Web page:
FRIDAY, May 9, 2003 (HealthDayNews) -- Like so many others, Barbara Hunting suffered the effects of osteoarthritis long before she knew she had the painful condition.
"I would take the elevator or escalator instead of the stairs," remembers the 43-year-old attorney. "I looked for parking spaces close to the store. I would not go to certain social functions if I knew there would be a lot of standing or walking because I knew my knee would ache."
"My knees have bothered me on and off for a while, but I'm overweight and I thought that was what it was," she adds.
It wasn't until Hunting had X-rays taken after a car accident in 1999 that she discovered she had severe arthritis under both knee caps. The arthritis had been there for a while.
"I was really surprised," says Hunting, who lives in Palm Harbor, Fla. "Where the heck did that come from and how do I get rid of it?"
Genetics probably explains where the arthritis came from (Hunting's mother has severe arthritis in her thumb and left knee). As for getting rid of it, Hunting's orthopedist told her she would eventually have to have both knee caps replaced.
In the meantime, Hunting embarked on a course of physical therapy to repair the soft-tissue injuries. After that, weight work helped her back, but it didn't do much for her knees.
Hunting's salvation, in a sense, came from an aquatic program in a nearby pool. "I started going to the water program primarily to help my back [which had been hurt in the car accident] and found that it did wonders for my knees," Hunting recalls.
The program was almost like an aerobic workout in water and included some swimming, a lot of movement, resistance work and stretching and limbering exercises.
"I really found that being in warm water for some reason just wound up taking the pain away and allowed my knee to function a lot better after I got out," Hunting says. "I don't know if it's the warmth or the water that takes the pressure off or if it strengthens the muscles."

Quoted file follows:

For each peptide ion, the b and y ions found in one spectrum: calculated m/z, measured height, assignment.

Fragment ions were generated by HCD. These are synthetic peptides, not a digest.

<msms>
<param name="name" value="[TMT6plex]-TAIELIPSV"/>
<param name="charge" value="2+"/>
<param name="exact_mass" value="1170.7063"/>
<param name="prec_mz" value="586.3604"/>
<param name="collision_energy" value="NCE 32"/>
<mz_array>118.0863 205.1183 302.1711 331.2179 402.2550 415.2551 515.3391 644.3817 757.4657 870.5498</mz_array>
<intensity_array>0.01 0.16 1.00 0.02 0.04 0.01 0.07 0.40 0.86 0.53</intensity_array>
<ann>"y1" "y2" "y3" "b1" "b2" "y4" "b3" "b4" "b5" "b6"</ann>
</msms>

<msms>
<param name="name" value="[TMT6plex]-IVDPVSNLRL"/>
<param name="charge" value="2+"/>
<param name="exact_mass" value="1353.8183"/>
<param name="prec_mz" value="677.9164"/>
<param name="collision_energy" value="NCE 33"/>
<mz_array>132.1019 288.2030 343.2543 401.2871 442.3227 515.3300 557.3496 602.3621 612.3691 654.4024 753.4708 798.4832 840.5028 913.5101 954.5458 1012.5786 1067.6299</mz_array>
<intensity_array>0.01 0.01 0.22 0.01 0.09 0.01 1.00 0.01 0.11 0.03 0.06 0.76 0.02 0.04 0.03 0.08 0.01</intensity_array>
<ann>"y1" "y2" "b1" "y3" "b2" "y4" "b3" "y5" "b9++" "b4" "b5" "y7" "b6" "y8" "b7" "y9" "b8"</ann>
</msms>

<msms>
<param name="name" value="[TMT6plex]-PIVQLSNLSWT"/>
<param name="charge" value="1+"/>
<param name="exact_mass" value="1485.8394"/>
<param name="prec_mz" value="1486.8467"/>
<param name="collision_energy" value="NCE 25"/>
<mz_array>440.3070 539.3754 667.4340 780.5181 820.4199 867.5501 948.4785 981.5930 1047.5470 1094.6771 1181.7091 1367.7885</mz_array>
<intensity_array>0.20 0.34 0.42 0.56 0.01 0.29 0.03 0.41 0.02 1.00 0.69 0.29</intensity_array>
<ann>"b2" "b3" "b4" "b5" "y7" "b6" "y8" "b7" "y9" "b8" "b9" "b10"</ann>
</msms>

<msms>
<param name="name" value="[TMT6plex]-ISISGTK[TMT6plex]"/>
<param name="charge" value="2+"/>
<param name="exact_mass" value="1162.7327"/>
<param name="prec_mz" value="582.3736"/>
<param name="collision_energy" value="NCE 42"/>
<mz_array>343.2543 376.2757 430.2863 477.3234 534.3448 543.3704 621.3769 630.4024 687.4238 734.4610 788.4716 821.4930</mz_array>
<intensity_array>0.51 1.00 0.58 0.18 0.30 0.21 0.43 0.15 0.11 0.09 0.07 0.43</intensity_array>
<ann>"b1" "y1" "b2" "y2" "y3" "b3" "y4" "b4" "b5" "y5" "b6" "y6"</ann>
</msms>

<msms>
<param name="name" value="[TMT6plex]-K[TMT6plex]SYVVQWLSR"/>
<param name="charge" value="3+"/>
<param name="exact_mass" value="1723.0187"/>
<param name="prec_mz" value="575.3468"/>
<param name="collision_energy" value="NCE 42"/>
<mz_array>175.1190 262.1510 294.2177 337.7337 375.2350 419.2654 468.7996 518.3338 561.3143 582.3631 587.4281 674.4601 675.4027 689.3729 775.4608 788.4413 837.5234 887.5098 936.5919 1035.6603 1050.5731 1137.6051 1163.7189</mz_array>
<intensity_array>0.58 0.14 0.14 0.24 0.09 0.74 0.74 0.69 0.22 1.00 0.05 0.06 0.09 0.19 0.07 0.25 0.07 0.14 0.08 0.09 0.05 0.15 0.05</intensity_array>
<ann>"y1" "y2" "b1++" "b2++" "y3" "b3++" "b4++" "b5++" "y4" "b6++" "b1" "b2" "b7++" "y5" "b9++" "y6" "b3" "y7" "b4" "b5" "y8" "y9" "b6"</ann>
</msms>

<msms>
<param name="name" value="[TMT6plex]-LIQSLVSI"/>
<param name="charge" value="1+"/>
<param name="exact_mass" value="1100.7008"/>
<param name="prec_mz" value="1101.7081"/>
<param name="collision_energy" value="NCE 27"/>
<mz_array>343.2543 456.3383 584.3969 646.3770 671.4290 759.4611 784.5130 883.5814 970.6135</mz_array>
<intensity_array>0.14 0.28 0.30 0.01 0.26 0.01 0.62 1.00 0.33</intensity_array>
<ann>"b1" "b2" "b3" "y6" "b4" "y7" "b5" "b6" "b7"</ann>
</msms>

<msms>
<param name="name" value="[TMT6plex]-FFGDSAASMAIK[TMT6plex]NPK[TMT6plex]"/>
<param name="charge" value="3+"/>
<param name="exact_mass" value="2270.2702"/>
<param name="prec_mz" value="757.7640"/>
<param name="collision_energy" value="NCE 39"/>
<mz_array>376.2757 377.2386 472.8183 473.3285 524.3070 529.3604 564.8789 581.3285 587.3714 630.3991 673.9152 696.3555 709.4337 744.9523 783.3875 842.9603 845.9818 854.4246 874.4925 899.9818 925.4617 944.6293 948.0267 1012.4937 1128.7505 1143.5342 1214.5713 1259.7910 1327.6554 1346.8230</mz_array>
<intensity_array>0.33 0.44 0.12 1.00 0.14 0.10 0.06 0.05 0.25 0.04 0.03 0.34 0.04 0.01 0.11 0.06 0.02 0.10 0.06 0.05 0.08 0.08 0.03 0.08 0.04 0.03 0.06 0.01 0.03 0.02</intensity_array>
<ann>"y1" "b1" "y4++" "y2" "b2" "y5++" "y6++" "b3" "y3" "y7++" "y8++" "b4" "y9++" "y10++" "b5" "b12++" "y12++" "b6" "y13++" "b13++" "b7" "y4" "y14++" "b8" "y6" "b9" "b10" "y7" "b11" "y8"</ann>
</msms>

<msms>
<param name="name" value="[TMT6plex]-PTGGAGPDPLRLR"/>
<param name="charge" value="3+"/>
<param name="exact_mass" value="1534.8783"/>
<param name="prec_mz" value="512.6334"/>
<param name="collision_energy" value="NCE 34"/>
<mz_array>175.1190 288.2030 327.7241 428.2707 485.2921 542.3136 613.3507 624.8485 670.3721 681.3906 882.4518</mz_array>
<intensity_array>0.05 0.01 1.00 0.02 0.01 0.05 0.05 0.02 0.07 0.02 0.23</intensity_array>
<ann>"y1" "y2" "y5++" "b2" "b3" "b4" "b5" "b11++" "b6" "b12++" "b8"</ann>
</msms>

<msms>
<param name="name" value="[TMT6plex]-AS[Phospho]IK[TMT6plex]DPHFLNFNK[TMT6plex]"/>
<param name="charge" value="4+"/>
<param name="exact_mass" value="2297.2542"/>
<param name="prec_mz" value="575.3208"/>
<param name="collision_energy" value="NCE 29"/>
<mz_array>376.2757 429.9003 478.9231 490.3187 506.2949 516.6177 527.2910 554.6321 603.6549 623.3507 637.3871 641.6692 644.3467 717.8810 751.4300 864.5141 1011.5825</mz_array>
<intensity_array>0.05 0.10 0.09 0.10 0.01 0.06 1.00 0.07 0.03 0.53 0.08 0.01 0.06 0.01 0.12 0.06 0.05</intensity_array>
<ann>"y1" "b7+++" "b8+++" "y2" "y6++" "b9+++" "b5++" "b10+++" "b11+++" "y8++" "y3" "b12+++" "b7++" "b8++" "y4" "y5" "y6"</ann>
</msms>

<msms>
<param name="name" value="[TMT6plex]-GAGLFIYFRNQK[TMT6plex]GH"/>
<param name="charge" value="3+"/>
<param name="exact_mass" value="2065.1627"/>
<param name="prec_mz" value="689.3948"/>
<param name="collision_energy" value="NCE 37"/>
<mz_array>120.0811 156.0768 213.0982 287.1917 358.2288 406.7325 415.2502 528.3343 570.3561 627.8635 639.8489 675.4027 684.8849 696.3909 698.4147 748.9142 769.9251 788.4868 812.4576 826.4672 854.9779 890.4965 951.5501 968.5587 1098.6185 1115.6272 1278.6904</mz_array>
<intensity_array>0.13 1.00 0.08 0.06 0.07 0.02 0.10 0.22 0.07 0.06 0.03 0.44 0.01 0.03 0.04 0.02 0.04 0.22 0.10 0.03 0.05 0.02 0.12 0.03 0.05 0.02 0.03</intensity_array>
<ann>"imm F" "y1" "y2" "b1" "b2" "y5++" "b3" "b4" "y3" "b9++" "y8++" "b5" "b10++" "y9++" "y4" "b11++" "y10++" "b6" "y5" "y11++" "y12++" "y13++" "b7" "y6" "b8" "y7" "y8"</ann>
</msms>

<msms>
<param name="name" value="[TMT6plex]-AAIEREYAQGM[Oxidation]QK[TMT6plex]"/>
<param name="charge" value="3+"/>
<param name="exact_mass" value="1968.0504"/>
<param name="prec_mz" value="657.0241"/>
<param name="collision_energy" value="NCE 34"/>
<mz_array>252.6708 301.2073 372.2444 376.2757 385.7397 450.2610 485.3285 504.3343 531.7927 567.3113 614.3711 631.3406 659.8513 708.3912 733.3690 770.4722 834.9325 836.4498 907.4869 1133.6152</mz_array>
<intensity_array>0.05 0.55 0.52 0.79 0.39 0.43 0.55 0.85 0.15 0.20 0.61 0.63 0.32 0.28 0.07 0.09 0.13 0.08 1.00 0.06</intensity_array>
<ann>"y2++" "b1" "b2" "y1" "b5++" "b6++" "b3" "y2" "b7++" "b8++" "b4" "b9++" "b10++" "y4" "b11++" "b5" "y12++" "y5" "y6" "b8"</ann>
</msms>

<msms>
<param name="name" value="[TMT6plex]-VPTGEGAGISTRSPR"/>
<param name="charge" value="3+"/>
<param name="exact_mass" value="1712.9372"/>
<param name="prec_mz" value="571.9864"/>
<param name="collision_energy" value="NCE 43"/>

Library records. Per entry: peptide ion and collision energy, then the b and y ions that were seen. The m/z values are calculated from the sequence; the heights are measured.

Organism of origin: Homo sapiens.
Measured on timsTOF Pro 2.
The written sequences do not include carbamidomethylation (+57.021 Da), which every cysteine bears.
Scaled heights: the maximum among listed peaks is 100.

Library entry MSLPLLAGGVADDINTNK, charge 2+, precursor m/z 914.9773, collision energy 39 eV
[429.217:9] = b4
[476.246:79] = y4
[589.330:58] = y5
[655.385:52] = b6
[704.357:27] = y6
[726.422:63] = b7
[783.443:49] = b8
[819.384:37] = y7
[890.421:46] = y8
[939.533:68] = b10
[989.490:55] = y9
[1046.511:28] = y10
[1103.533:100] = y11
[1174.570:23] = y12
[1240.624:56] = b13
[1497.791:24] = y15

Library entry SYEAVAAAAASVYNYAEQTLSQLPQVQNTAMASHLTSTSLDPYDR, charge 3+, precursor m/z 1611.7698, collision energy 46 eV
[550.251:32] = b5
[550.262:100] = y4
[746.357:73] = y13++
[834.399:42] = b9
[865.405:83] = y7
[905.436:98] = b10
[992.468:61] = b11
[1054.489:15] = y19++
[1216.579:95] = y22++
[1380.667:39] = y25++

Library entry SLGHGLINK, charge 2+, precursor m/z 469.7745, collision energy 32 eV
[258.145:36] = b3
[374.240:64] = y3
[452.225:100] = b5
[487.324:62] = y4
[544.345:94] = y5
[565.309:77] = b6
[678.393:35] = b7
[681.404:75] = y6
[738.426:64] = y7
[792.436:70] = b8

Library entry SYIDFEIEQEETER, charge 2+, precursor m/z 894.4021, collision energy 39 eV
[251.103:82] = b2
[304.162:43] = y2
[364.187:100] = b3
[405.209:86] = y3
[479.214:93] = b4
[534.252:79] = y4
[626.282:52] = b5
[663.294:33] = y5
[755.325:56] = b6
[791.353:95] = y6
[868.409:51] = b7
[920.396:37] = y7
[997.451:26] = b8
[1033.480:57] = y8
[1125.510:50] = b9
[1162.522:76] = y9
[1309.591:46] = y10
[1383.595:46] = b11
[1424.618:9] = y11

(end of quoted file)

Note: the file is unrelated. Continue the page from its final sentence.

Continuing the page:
In fact, according to the Arthritis Foundation, water exercise lets you exercise without putting excess strain on your joints and muscles. The exercise helps the arthritis by gradually building up the muscles so they can support the joints better.
The improvements were so striking that Hunting talked her mother into going as well. Now that the program has ended, mother and daughter are continuing on their own in a heated community pool.
Hunting takes Tylenol once or twice every couple of weeks if her knees are bothering her. She also makes sure she wears shoes that support most of her foot. She got rid of the slip-ons, but mostly she uses the water therapy to help control her arthritis.
Her knees have improved enough to allow her to start walking on dry land again, something she had started years earlier in an effort to lose weight. Her mother has mastered the stairs, and has even ventured to the grocery store. "It made a tremendous amount of difference," Hunting says.
The Arthritis Foundation has more on its aquatic program.